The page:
The National Party is calling for New Zealand to first end lockdowns then reopen to the world based on two vaccination targets.
Watch Judith Collins revealing the party's plan here:
The party's plan, which it says has been thoroughly vetted by experts - who would not be named publicly - includes three "pillars".
The first pillar includes 10 actions for boosting New Zealand's response, the second is a 70-75 percent vaccination target for ending lockdowns and the third is an 85-90 percent target for reopening to the world.
The strategy aims for "vigorous suppression" of Covid-19, while accepting that elimination of the Delta variant and other strains like it may not be possible.
Announcing the plan this morning, National leader Judith Collins said the government's Covid-19 strategy had been largely successful, but it had taken its eye off the ball this year.
"The government has no real plan beyond a belated admission that vaccination is important. The prime minister says there is no vaccine target while ministers throw around numbers willy-nilly ... the prime minister also says her 'reconnection' ideas are still government policy while her Covid-19 minister says they are being reconsidered."
She said the planned trial of at-home isolation was not a plan, "it's an insult, Kiwis have done the hard yards".
"Delta is here, it may not be possible to eliminate it, and it would almost inevitably arrive into the community again. Whatever happens, we need to reopen to the world and National's plan outlines how we can do that."
She said the government was being invited to just go ahead and use National's entire policy.
"You've got to put in the whole policy, it's not just pick one, pick the other, the government is being invited to take our entire policy, put it together and just do it ... they can't simply keep blaming New Zealanders for us being in lockdown, they have to take responsibility.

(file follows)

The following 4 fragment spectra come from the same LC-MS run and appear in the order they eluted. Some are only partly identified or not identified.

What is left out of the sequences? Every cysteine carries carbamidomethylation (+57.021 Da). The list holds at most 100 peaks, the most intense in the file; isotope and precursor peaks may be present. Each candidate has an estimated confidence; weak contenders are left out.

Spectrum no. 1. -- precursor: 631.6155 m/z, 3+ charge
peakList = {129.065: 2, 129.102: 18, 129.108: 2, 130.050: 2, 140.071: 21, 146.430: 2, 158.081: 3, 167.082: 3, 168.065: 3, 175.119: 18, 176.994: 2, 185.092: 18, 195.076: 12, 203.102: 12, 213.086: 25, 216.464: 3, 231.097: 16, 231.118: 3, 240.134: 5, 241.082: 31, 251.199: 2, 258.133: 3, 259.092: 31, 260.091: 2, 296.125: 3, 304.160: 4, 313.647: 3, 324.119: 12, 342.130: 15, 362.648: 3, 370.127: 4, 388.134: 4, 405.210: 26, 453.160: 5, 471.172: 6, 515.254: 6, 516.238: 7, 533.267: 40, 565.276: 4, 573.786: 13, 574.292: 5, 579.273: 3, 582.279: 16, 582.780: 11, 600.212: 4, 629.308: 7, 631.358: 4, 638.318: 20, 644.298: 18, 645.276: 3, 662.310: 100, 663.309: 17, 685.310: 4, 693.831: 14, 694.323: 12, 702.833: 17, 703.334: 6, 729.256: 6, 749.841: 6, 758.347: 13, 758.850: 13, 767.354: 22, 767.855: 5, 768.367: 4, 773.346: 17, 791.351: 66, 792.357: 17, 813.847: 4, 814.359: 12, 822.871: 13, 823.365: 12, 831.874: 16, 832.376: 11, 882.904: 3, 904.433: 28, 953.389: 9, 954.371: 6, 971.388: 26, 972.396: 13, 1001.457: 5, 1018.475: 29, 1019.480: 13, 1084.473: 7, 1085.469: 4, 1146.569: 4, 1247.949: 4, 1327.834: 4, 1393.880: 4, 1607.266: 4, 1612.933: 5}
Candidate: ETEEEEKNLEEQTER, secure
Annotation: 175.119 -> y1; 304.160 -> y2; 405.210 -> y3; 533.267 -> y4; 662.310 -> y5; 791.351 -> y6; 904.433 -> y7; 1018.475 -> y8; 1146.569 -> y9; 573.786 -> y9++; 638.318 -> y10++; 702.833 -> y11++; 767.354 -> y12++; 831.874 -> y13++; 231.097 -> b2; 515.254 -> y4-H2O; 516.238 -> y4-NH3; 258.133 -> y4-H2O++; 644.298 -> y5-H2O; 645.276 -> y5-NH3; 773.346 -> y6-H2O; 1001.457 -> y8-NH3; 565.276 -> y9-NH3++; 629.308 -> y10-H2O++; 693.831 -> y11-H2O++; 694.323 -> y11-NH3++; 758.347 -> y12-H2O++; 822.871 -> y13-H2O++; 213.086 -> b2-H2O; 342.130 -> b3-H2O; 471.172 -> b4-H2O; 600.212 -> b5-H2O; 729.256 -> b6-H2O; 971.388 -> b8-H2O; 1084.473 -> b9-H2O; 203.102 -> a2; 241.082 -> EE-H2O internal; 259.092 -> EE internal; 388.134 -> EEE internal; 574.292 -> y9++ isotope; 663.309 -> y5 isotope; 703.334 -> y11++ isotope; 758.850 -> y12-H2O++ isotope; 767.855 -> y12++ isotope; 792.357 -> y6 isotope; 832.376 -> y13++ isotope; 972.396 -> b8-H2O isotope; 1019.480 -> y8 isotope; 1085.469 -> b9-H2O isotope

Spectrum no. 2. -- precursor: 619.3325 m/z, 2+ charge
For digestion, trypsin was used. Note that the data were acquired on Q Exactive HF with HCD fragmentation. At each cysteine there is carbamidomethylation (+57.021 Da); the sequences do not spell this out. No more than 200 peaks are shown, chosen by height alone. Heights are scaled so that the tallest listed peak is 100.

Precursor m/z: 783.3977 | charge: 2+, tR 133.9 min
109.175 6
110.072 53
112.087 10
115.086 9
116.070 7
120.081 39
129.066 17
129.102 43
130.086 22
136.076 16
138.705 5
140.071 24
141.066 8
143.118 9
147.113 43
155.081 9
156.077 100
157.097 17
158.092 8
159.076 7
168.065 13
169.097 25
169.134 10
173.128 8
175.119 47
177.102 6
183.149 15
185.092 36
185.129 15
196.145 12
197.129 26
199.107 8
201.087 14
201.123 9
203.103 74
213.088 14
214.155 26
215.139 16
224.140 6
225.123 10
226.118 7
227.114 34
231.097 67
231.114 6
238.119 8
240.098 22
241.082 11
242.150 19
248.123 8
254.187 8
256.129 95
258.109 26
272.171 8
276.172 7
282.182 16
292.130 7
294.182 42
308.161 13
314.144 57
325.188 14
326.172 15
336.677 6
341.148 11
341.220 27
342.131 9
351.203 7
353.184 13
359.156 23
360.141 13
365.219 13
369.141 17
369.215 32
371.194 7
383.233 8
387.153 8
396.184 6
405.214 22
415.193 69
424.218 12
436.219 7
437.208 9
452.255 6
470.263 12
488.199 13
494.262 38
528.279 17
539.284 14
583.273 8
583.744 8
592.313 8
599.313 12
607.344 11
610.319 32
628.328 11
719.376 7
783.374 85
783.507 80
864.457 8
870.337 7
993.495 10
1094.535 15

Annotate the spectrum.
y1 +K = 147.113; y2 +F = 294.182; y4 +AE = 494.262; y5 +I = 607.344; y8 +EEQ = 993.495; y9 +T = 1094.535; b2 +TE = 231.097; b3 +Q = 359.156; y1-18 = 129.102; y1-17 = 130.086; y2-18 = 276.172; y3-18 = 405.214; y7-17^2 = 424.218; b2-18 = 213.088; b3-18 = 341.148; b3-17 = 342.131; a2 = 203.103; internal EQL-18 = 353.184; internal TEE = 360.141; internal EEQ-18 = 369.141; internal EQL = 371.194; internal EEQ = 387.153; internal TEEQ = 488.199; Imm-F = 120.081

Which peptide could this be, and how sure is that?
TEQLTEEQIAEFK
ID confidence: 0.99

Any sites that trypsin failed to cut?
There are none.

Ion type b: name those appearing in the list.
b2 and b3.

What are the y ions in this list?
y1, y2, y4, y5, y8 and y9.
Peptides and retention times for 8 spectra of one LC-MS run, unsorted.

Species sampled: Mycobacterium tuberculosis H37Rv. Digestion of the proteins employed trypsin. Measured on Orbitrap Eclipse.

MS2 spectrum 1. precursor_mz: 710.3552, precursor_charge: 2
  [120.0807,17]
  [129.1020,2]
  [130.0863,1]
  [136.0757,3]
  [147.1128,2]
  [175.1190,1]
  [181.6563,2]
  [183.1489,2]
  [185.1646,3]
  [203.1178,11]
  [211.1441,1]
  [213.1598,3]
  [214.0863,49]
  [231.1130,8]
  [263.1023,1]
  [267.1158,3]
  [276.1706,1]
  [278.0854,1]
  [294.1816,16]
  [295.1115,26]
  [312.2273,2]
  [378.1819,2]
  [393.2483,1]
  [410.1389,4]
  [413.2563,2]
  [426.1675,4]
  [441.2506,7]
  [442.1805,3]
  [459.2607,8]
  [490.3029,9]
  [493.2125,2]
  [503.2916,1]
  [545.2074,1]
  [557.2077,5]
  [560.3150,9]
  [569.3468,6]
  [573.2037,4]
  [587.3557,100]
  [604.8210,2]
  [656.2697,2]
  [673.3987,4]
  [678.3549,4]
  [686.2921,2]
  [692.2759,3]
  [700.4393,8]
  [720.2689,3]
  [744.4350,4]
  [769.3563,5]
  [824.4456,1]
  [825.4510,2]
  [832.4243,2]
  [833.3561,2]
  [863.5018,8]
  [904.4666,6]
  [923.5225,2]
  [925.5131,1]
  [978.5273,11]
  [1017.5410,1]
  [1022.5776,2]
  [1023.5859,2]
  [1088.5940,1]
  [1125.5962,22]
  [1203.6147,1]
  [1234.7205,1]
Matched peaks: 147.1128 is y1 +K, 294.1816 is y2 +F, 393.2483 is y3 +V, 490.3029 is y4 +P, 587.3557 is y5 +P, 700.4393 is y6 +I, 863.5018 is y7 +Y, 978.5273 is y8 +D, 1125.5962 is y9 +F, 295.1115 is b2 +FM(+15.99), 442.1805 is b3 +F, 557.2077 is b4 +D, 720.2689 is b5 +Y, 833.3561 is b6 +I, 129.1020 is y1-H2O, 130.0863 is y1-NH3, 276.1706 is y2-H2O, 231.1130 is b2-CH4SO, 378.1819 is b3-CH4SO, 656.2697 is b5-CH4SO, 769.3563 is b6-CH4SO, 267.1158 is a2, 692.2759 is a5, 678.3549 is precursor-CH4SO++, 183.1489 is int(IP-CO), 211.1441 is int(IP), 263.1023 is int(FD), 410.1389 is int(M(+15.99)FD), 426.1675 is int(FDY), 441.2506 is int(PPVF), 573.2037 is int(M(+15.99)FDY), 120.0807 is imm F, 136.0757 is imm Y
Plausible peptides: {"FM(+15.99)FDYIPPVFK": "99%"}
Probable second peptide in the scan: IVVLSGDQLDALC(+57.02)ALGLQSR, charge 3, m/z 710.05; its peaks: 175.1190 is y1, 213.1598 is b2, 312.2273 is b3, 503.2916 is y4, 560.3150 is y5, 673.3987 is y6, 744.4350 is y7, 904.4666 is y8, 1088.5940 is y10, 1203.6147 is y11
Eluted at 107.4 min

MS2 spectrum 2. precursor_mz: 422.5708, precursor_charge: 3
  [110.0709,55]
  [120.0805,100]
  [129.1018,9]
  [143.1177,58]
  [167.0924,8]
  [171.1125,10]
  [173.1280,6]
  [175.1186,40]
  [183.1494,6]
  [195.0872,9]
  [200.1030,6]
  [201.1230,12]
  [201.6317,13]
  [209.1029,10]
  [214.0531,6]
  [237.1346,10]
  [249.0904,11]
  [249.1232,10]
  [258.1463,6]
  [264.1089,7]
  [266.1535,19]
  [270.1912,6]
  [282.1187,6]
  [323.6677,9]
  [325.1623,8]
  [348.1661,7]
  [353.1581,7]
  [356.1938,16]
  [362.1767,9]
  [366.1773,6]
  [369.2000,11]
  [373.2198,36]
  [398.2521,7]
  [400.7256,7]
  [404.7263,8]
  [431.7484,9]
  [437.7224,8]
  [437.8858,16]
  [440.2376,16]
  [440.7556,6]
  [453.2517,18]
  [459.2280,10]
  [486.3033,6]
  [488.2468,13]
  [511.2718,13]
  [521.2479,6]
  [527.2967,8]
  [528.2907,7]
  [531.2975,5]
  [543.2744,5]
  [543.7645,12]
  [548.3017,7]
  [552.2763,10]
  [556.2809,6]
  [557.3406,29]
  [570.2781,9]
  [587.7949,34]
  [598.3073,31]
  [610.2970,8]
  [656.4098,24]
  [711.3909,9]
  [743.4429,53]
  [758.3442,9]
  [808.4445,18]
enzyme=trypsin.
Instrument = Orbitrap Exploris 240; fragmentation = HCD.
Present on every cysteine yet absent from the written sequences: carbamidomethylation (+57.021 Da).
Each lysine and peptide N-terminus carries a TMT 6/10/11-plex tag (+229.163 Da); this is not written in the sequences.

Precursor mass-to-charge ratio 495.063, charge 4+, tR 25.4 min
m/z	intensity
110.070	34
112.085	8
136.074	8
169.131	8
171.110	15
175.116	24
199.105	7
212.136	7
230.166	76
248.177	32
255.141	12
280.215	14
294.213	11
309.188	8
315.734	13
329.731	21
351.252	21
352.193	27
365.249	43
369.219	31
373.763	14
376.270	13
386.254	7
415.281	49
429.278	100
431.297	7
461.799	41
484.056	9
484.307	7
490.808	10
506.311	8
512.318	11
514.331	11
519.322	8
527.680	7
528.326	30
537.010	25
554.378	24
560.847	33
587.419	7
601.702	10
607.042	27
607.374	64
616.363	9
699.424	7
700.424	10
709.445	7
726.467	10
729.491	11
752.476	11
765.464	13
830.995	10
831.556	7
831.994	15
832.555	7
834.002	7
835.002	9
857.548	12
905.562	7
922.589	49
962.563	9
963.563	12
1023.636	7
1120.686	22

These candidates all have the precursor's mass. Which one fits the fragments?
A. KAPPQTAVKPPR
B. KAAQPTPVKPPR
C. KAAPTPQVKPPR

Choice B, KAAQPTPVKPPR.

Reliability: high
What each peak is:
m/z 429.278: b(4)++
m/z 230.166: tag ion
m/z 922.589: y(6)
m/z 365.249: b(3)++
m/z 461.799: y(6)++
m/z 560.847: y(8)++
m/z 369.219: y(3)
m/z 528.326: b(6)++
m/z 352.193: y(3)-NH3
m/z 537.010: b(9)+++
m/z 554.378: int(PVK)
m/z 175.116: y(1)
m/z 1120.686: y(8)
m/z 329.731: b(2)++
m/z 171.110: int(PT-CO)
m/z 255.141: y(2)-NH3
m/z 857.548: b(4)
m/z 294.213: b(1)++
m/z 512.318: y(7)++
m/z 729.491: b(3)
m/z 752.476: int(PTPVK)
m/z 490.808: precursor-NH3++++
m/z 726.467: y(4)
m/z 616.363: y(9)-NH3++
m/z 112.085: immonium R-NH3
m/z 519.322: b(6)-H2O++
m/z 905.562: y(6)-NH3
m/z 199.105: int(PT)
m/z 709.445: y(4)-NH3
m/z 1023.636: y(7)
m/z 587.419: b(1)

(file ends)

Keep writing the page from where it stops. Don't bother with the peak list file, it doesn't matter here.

"We want New Zealanders to be able to come home and we don't want families to be split."
She said the current MIQ booking system was outrageous, and some people were unable to access some of the health treatments - including for cancer - they needed.
National's Covid-19 Response spokesperson Chris Bishop said the third pillar in the plan of reopening would reunite families and allow New Zealanders to travel overseas, boost tourism and international education, and "end the depressing and outrageous human lottery that is the MIQ debacle".
"Alongside the public health measures outlined in our plan, a milestone of 85 percent means we can manage Covid-19 coming through the border," he said.
It would involve a traffic-light risk-based border system that would prioritise isolation-free travel for fully vaccinated travellers - a similar model to what the government has proposed - but the border would reopen once New Zealand reached 85 percent vaccination of 12+ age groups.
"The low-risk green pathway is for travel from jurisdictions where there is either no or little cases of Covid-19, and where vaccination rates are above 80 percent ... vaccinated travellers from these jurisdictions would be able to come to New Zealand with a pre-departure test and a rapid and saliva test on arrival at the port of entry," he said.
To achieve this, and the lower target of ending nationwide lockdowns after reaching a 70-75 vaccination, the 10-step first pillar includes several ideas National has repeatedly brought up in criticising the government's approach.
National's 10 steps:
- 1. Supercharge the vaccine rollout
- 2. Order vaccine boosters
- 3. Upgrade our contact tracing capability
- 4. Roll out saliva testing at the border and in the community
- 5. Roll out rapid tests for essential workers and in the community
- 6. Create a dedicated agency, Te Korowai Kōkiri, to manage our Covid-19 response based in Manukau not Wellington
- 7. Build purpose-built quarantine
- 8. Launch a digital app for vaccination authentication
- 9. Invest in next-generation Covid treatments
- 10. Prepare our hospitals and expand ICU capacity
The first and most detailed step would target vaccinations towards South Auckland, Māori, and vulnerable populations, making better use of GPs, pharmacies, door-knocking in high-risk suburbs, and using vaccination in MIQ.
Young people would also be a priority, with school vaccinations and planning ready to go for vaccinating children aged 5-11, aiming for both to be complete by the end of the year.
It would also seek to commission behavioural scientists and economists to come up with incentives to get more people vaccinated.
Daily saliva testing would become mandatory for border workers and quarantine-facility residents, with a provider contracted to also perform the tests on arrivals from low- and medium-risk countries.